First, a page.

Newborn stars are difficult to photograph. They tend to hide in the nebulous stellar nurseries where they formed, enshrouded by thick layers of dust. Now, Smithsonian astronomer T.K. Sridharan (Harvard-Smithsonian Center for Astrophysics) and his colleagues have photographed a pair of stellar twins in infrared light, which penetrates the dust. And these babies are whoppers, weighing several times the mass of the Sun.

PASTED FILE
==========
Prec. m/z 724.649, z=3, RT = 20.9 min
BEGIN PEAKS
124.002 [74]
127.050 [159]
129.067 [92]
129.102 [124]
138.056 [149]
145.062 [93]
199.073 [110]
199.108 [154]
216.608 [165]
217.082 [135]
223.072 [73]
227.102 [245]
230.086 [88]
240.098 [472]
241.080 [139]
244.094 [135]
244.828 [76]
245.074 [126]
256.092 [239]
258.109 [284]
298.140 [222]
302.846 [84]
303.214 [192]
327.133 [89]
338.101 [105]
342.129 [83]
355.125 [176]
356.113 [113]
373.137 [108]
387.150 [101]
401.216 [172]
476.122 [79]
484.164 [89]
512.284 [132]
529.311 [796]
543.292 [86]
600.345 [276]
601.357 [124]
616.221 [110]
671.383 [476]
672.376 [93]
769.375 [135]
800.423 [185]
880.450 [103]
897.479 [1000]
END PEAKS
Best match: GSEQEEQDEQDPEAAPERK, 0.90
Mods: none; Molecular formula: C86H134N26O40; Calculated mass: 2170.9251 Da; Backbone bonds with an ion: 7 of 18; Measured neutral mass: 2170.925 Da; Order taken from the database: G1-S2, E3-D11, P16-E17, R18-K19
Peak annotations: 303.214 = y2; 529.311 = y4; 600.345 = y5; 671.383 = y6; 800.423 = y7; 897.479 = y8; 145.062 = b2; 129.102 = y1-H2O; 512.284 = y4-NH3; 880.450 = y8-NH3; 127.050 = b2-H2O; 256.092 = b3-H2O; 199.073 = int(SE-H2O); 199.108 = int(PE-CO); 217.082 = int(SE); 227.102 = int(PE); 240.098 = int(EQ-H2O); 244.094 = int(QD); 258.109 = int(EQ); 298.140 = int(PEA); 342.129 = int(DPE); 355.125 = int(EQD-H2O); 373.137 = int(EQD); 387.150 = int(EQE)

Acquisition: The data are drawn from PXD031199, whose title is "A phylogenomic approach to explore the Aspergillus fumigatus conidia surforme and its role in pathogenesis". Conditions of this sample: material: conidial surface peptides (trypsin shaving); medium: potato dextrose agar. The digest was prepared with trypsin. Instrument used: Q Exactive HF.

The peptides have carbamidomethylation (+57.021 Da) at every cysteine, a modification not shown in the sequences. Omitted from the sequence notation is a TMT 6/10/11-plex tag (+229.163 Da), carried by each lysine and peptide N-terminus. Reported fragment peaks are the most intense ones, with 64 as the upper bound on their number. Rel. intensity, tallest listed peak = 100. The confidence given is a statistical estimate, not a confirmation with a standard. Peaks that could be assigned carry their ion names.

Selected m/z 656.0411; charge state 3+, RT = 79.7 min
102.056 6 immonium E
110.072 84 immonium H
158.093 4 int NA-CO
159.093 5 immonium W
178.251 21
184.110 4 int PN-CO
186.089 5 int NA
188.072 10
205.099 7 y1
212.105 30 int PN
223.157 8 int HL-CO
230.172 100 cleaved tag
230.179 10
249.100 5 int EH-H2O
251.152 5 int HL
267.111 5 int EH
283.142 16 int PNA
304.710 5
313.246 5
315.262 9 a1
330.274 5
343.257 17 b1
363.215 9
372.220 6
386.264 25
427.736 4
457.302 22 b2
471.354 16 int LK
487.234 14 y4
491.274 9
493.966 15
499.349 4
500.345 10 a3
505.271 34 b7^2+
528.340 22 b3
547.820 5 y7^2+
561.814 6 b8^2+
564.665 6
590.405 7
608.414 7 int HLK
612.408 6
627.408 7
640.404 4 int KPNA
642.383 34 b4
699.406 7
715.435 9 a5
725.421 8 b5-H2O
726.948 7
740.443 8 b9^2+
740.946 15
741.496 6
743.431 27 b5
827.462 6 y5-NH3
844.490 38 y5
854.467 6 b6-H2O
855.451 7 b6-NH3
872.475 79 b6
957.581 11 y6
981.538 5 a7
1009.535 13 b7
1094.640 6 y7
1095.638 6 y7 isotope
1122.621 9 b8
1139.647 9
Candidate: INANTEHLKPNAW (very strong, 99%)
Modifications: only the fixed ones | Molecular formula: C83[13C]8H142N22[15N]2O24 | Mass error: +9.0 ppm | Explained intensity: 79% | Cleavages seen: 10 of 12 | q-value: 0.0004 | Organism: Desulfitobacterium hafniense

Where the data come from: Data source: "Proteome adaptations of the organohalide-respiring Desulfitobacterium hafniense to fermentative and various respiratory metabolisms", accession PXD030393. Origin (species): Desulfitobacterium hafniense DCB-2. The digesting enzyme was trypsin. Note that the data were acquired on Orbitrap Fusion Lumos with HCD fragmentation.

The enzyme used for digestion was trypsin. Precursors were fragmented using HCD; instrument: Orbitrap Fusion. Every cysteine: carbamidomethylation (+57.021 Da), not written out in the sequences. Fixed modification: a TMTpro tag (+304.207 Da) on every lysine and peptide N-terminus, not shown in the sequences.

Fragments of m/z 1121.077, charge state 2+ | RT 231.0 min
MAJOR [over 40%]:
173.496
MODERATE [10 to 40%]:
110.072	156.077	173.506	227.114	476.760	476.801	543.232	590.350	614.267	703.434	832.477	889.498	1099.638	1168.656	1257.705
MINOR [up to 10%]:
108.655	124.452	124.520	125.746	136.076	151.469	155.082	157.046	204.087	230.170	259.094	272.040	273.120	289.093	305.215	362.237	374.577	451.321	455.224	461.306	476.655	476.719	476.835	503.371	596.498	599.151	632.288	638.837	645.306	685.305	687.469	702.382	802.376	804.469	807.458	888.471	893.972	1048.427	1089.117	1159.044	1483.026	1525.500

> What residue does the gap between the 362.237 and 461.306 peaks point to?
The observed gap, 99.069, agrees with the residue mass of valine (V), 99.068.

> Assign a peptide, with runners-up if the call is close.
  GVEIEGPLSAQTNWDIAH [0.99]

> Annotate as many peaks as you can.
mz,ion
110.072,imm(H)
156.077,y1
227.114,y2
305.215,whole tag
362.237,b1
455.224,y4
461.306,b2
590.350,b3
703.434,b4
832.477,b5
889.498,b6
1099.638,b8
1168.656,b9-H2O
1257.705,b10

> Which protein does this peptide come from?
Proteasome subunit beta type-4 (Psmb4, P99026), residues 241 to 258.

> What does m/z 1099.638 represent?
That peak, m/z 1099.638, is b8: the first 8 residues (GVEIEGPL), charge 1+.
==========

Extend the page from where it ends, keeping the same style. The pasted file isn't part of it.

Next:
Moreover, Sridharan’s images reveal a circumstellar disk surrounding the more massive of the two stars. The presence of a disk suggests that massive, multiple-star systems form the same way as the Sun, by gradually accreting material from a gaseous disk.
“This system is the youngest massive binary ever to be directly imaged – only about 100,000 years old,” said Sridharan.